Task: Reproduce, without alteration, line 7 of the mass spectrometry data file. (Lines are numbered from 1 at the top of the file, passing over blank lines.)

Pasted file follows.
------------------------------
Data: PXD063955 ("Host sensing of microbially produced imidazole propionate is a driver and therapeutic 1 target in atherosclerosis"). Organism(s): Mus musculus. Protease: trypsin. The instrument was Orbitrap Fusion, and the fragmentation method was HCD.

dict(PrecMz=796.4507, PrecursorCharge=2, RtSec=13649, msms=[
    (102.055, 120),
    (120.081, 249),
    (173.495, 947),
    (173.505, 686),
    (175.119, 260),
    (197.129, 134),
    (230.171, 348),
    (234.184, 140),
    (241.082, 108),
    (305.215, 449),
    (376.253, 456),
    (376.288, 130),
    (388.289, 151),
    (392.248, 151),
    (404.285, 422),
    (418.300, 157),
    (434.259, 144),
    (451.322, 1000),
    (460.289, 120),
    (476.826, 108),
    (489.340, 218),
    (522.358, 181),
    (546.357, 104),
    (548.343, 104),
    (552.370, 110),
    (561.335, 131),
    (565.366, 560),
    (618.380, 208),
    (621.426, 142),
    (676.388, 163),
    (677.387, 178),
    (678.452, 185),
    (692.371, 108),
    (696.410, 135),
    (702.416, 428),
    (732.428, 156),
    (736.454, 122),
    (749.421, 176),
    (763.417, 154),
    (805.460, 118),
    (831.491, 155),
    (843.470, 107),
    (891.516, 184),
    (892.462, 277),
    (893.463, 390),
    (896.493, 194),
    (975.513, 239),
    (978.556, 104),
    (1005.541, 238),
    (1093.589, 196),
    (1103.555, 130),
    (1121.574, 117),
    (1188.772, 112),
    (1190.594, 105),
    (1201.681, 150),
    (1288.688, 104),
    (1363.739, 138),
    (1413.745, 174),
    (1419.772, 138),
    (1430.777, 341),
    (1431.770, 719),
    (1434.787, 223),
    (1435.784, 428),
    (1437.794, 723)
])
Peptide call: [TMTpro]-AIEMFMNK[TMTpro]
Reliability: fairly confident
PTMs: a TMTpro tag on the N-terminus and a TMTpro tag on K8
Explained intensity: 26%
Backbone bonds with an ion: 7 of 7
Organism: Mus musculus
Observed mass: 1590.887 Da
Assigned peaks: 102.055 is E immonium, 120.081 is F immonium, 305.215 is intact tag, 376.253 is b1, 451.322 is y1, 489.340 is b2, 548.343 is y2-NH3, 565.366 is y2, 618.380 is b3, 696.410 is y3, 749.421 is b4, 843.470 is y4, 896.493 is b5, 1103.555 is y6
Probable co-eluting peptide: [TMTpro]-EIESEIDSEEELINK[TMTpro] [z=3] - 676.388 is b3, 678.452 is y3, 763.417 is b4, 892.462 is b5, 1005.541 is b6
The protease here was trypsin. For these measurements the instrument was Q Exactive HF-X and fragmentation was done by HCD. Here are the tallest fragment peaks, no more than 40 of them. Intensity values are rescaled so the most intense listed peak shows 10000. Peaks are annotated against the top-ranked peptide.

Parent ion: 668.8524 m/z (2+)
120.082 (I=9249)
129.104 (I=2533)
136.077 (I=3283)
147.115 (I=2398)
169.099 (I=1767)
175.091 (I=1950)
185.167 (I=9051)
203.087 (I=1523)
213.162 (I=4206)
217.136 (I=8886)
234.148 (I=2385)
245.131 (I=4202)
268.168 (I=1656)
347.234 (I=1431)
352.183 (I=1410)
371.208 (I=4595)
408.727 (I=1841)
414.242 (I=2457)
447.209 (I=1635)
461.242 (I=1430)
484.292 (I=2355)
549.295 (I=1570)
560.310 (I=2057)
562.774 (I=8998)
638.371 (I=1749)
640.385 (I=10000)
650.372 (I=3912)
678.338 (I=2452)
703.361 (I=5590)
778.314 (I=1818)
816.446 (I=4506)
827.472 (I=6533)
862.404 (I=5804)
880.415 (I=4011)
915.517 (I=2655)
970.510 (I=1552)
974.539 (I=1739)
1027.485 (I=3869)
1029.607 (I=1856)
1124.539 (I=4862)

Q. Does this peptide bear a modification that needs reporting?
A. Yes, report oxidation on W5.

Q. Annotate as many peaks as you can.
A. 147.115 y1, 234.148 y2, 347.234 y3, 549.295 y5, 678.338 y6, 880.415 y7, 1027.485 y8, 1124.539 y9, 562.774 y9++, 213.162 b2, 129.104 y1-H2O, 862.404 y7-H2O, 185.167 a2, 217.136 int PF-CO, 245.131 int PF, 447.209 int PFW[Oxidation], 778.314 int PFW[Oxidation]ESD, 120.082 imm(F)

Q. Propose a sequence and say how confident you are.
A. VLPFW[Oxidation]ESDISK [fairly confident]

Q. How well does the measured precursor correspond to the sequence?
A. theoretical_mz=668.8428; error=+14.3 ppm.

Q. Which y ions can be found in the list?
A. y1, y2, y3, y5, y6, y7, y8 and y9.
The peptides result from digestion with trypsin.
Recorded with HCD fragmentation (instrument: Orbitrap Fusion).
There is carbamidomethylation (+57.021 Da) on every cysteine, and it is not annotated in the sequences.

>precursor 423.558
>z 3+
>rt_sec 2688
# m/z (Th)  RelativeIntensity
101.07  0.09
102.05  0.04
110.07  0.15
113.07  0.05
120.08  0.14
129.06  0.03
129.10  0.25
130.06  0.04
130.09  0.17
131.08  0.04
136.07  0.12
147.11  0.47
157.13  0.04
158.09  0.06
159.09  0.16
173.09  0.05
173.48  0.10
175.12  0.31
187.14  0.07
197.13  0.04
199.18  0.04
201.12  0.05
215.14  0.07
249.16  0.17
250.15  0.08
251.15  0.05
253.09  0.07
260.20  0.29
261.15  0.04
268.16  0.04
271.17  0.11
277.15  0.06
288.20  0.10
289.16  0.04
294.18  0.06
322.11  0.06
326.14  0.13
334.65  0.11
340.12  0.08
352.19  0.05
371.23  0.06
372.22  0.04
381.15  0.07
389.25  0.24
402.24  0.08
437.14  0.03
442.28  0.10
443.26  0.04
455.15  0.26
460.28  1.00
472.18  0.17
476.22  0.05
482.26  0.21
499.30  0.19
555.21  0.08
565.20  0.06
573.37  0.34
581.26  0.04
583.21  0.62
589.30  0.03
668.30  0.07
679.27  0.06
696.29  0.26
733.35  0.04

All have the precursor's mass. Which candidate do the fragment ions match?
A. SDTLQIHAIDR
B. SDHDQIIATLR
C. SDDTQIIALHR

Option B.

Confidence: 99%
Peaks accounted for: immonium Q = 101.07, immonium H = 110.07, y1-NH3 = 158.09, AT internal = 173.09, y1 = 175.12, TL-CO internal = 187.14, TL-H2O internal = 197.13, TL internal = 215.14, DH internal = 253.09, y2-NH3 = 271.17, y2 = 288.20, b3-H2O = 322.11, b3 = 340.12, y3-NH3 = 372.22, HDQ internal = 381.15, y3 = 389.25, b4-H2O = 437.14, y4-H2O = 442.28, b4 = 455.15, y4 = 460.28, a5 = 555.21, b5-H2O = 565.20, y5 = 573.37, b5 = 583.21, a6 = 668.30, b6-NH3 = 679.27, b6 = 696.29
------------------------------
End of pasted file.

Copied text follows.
    (175.119, 260),